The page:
Tuesday, March 18, 2008
I had been to Walkerton, Virginia twice in my life prior to going on the Kilpatrick-Dahlgren Raid tour. Not the part of Walkerton where Ulric Dahlgren breathed his last and where his lifeless body was subjected to all sorts of depredations, but rather the center of the town itself. The Walkerton I had seen was comprised of two intersecting streets, one dead-ending at the other, with a tiny Post Office, tiny library (since closed), gas station, a small clustering of houses, and a “Car and Boat Wash.” I have to admit I had never seen a combo like the “Car and Boat Wash” in my life. Maybe they exist elsewhere in small town America, but I like to think it was peculiar to Walkerton.
The first time there I pulled a Charles Kuralt and did an “On the Road” video interview with one of the locals. I was always struck by his answer to my question. What he liked best about living in the town was sitting on the banks of the Mattaponi and telling his troubles to that river. The river would allow him to unburden himself, like a Priest in a confessional, but instead of giving him a penance of forty Hail Mary’s and ten Our Father's, the water would carry all burdens, cares, and woes away in the slow current.
The Walkerton where Dahlgren died was seemingly miles away from the beating heart of this town of 900 that I knew. Seemingly isolated and forlorn even today, where roads followed the same narrow paths that were carved into the earth by feet, wagons, and horses hundreds of years ago. Even now cars slowed when approaching each other.
We stood by a historical marker and tried to envision night, black night filled with rain, where a hand in front of a face was nearly imperceptible; tried to envision riders fleeing those in pursuit from their rear; tried to envision those same riders as they neared men and boys waiting in ambush. Dahlgren is reported to have sensed the danger and halted his men. A challenge, a counter challenge, a pistol that misfired, then strobe like flashes intermingled with the crackling of muskets and the boom of shotguns, the hiss and whiz of minie balls and buckshot. Four times missles struck Dahlgren true. He was instantly dead, falling from his saddle, the thump of his body against the ground heard only by God, his men unaware he was lying face down in a mud filled ditch. Black night. Black rain.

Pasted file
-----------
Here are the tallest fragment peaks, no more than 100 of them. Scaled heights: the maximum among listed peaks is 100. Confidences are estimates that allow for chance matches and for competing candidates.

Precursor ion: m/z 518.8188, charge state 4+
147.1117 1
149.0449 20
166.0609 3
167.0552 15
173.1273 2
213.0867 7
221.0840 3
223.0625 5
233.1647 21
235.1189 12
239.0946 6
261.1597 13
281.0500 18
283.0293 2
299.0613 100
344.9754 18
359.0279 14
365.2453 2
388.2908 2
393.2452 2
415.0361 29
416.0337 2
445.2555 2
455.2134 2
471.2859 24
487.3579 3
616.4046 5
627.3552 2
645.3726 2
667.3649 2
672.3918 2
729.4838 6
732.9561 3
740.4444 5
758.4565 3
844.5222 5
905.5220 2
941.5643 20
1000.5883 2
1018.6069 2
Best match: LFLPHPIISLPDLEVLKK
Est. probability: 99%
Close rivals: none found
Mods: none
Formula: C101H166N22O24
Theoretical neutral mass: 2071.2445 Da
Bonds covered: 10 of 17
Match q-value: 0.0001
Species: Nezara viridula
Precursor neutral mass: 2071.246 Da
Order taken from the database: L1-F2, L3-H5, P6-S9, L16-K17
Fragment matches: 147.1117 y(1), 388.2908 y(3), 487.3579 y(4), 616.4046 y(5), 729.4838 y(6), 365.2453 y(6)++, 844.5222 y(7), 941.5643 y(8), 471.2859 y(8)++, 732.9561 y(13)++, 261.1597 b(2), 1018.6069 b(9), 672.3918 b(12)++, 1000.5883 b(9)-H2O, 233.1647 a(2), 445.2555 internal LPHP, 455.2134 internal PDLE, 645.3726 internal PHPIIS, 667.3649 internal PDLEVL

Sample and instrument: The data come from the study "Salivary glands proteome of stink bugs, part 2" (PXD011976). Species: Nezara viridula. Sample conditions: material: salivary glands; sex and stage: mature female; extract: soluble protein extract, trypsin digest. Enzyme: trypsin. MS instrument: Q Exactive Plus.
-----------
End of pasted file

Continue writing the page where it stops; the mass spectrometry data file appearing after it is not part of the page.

We hear Bruce Venter tell the story of a thirteen year old boy finding a cigar case with the damning orders, orders that marked Jefferson Davis for assassination, while searching for the object of his desire, a gold watch that was rumored in the possession of all Union officers. The following morning the body is stripped naked, his wooden leg removed, and a finger amputated because it stubbornly refused to surrender a ring once belonging to a deceased sister.
Now Eric Wittenberg speaks, telling the same truth that Vetner believes in, the same story he told me the night before during dinner at a Chipotle, that the papers are genuine. I want to hold onto the belief they’re fake, they’re forgeries, that they’re Confederate excuses for launching their plans to burn New York, Chicago, and disrupt Northern elections. Bruce and Eric point to Edwin Stanton, Lincoln’s Secretary of War, lurking in the background, plotting in secret with Judson Kilpatrick, setting up Ulric Dahlgren like some Lee Harvey Oswald, because he can’t speak from the grave. Bruce and Eric argue there wasn’t enough time for chicanery, that every hand the papers passed through during their travel from Walkerton to Richmond is fully documented, every hour accounted for until their publication in newspapers. My doubts fade grudgingly. But I’m fixed on one very minor detail that neither Bruce nor Eric are able to answer quite to my satisfaction. And that one very minor detail is spelled out on the damning orders as “Dalhgren.”